The Crime Readers' Association

Diary of a Debut Author by Vaseem Khan

20th December 2015 by in Crime Readers' Updates

So . . . I am standing in a first-floor lounge at BBC studios in Manchester. It is 13th August 2015, 8.40am and in fifteen minutes I am due to walk onto the set of BBC Breakfast to talk about my debut novel The Unexpected Inheritance of Inspector Chopra, a murder mystery set in the city of Mumbai and featuring a baby elephant. As I anxiously rehearse my lines I am distracted by the surreal sight of an animated Beeb producer choreographing the entrance of the guest who goes on before me – the next big reveal in the run-up to the new season of Strictly Come Dancing.

How, I ask myself, did I end up here? The answer is twenty-four years, half-a-dozen unpublished novels, countless rejection slips, and a simple, unwavering desire to realize a childhood ambition. During those twenty-four years since I wrote my first novel I have travelled extensively and had a full-time career in the ‘real’ world. Born and raised in London, I studied finance at LSE, then spent 10 incredible years in India as a management consultant to a group building environmentally friendly hotels. Returning to the UK in 2006 I decided to put all of those wonderful memories of India into a book.

The elephant – little Ganesha, Inspector Chopra’s sidekick – was always destined to feature in the novel. My passion for these incredible animals was ignited on my first day in Mumbai when I saw an enormous grey Indian elephant lumbering down the road whilst I was parked in traffic – not a sight you normally see in the East End of London where I grew up! I completed the novel in 2013 and sent out the first three chapters to a handful of agents, expecting little. Past experience had taught me not to get my hopes up. A month passed and then . . . Elation, as an agent asks to read the whole novel! … Followed swiftly by the crushing disappointment of being turned down, in spite of high praise. And then back on the rollercoaster of emotion as another agent requests the manuscript. And this time the unthinkable happens – agent offers to take me on! Agent advises a number of revisions. Once polished to his satisfaction he sends it out to publishers . . . and we wait. And wait . . . and finally, when I think, once more, that all hope is lost, the phone call in February 2014 that changes everything. Congratulations, says my agent, Euan Thorneycroft, we have a four book offer from Hodder.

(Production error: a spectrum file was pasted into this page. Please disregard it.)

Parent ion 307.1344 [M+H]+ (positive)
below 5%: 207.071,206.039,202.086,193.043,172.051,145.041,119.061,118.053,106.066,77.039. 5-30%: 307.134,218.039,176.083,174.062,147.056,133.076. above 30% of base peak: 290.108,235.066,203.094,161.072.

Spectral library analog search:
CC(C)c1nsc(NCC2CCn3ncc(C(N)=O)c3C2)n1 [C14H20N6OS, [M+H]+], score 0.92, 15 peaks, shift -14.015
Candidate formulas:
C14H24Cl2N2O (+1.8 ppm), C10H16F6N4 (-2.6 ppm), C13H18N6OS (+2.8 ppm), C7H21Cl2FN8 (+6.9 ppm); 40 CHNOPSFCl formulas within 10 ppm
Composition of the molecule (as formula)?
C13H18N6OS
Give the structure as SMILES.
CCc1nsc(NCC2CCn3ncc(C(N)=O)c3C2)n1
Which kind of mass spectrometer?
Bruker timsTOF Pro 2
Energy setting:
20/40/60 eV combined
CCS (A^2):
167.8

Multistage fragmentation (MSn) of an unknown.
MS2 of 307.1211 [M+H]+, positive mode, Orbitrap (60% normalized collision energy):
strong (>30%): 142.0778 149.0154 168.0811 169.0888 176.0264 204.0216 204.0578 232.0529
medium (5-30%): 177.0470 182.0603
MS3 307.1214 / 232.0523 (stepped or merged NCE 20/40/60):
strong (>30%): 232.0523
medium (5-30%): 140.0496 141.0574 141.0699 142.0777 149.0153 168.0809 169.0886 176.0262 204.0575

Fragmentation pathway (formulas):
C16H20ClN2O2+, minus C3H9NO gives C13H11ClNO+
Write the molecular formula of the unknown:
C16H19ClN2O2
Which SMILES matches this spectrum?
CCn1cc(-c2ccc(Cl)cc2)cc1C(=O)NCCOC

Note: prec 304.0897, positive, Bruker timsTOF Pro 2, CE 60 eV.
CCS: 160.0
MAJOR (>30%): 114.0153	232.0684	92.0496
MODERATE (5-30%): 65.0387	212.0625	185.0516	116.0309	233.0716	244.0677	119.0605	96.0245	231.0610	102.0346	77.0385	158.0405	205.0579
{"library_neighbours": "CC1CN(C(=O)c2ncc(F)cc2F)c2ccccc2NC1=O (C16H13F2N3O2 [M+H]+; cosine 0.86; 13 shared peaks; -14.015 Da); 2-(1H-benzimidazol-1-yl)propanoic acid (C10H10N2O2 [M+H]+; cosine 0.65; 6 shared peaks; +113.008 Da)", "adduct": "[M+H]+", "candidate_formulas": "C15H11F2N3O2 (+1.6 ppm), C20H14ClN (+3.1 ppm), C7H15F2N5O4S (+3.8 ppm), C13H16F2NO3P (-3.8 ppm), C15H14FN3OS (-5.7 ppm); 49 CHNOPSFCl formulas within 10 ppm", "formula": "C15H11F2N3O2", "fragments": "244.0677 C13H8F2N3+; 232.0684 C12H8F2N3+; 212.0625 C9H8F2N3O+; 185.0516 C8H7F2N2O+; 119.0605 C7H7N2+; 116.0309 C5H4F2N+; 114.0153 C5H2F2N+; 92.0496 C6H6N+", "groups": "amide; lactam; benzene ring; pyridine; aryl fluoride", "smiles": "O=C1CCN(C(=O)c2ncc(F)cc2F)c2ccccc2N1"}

You’ve done it. I was in the office at the time (since 2006 I have worked as the Business Development Director for University College London’s Department of Security and Crime Science, where I am surrounded by world leading scientists working on ways of preventing crime and detecting criminals) – and I remember yelling very loudly. And so began another rollercoaster ride. Over the next year and a half I went through the process of revising and polishing the novel with my editor, Ruth Tross, helping the cover artist come up with a brilliant design, and adding my two pennies worth into preparing the marketing campaign. The book was launched on August 13th 2015 – and somehow my brilliant publicist managed to get me onto BBC Breakfast. When I sat down on the famous red sofa we had a few seconds before we went live. I remember asking Charlie Stayt and Sally Nugent, the two presenters, to ‘take it easy on me.’I needn’t have worried. ‘Just look at us and pretend we’re having a chat. It’ll fly by.’It was the perfect way to launch the novel and the two months since have been full of radio interviews, glowing press reviews, books signings, and talks. I have been overwhelmed by the way readers and reviewers have taken the novel to their hearts. The whole experience has been everything I had ever dreamed of. I suppose that coming as it has at this later time in life does have some advantages. Certainly, I am a much better public speaker now than in my twenties! What I had never previously realized was just how much effort goes into launching a book. I’ve had to set up a website, social media platforms, and write numerous blogs and interviews for various sites and publications. Yes, it is hard work, but how many people get to live their dream? I am now looking forward to the launch of the second book in the series The Perplexing

Theft of the Jewel in the Crown. Meanwhile I am busy writing the third. Next week I have a meeting with a TV production company who have expressed the possibility of turning the series into a drama. Where, I ask myself, will this all end? Not for a good long while I hope.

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